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Lady Reading the Letters of Heloise and Abelard

A work made of oil on canvas.
CC0 Public Domain Designation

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  • A work made of oil on canvas.

Date:

c. 1780

Artist:

Auguste Bernard d’Agesci (French, 1756–1829)

About this artwork

This painting depicts a young woman lost in reverie after reading the letters of the ill-fated medieval lovers Heloise and Abelard. The objects on the table beside her—a letter, a sheet of music, and a book of erotic poetry—hint at a life of leisure and a susceptibility to love. In this early picture, Auguste Bernard drew upon history paintings by Peter Paul Rubens and Charles Le Brun, as well as Parisian traditions of genre painting and portraiture pioneered by Jean-Baptiste Greuze. Bernard worked in Paris in the early 1780s and studied in Italy for several years. Upon his return to Paris, he found his career frustrated by the French Revolution and the emergent fashion for the more austere Neoclassical style.

Status

On View, Gallery 216

Department

Painting and Sculpture of Europe

Artist

Auguste Bernard, called Bernard d'Agesci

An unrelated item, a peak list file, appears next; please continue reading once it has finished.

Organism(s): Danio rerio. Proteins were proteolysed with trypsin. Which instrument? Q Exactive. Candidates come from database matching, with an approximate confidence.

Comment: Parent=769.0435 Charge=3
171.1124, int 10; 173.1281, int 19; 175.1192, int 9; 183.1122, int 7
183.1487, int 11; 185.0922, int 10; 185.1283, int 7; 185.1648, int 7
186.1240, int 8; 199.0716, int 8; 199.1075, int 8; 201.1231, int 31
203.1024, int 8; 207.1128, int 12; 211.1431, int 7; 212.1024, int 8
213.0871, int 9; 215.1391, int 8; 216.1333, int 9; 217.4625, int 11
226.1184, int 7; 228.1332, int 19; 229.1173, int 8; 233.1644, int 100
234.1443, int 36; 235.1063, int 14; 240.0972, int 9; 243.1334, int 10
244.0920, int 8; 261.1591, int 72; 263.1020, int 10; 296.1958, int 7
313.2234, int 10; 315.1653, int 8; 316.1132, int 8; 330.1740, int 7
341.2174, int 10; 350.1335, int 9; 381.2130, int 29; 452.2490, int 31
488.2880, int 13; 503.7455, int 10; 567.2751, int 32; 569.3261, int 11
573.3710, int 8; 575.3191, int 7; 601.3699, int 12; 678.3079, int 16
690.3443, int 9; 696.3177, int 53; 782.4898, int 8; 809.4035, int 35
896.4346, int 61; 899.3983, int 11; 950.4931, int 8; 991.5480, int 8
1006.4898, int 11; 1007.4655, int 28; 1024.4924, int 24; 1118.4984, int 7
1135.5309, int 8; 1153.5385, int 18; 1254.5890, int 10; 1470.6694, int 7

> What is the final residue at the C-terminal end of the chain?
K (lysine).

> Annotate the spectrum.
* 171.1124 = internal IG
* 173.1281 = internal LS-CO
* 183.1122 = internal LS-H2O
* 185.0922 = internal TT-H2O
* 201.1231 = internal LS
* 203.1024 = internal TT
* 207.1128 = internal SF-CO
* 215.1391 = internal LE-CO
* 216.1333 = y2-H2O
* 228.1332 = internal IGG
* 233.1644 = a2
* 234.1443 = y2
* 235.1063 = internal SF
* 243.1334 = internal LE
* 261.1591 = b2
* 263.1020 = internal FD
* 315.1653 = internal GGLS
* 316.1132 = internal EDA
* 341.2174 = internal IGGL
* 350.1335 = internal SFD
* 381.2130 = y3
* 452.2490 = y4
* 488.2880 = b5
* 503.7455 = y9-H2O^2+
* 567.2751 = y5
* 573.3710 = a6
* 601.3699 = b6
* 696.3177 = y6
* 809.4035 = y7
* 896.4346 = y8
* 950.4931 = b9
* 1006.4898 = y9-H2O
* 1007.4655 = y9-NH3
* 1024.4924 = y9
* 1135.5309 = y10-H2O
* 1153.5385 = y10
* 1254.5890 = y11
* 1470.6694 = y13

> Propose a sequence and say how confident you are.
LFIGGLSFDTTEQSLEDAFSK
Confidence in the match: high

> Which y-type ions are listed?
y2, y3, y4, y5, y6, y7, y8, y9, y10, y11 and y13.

Title

Lady Reading the Letters of Heloise and Abelard

Place

France (Artist's nationality:)

Date  Dates are not always precisely known, but the Art Institute strives to present this information as consistently and legibly as possible. Dates may be represented as a range that spans decades, centuries, dynasties, or periods and may include qualifiers such as c. (circa) or BCE.

1770–1790

Medium

Oil on canvas

Inscriptions

Inscribed on the leaves of the open book: HELOISE, ABEL; on the spine of the closed book: LART / DAIME / DE / BERNA

Dimensions

81.3 × 64.8 cm (32 × 25 1/2 in.); Framed: 105.5 × 89.9 × 11.5 cm (41 1/2 × 35 3/8 × 4 1/2 in.)

Credit Line

Mrs. Harold T. Martin Fund; Lacy Armour Endowment; Charles H. and Mary F.S. Worcester Collection

Reference Number

1994.430

IIIF Manifest  The International Image Interoperability Framework (IIIF) represents a set of open standards that enables rich access to digital media from libraries, archives, museums, and other cultural institutions around the world.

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https://api.artic.edu/api/v1/artworks/133859/manifest.json

Extended information about this artwork

Object information is a work in progress and may be updated as new research findings emerge. To help improve this record, please email . Information about image downloads and licensing is available here.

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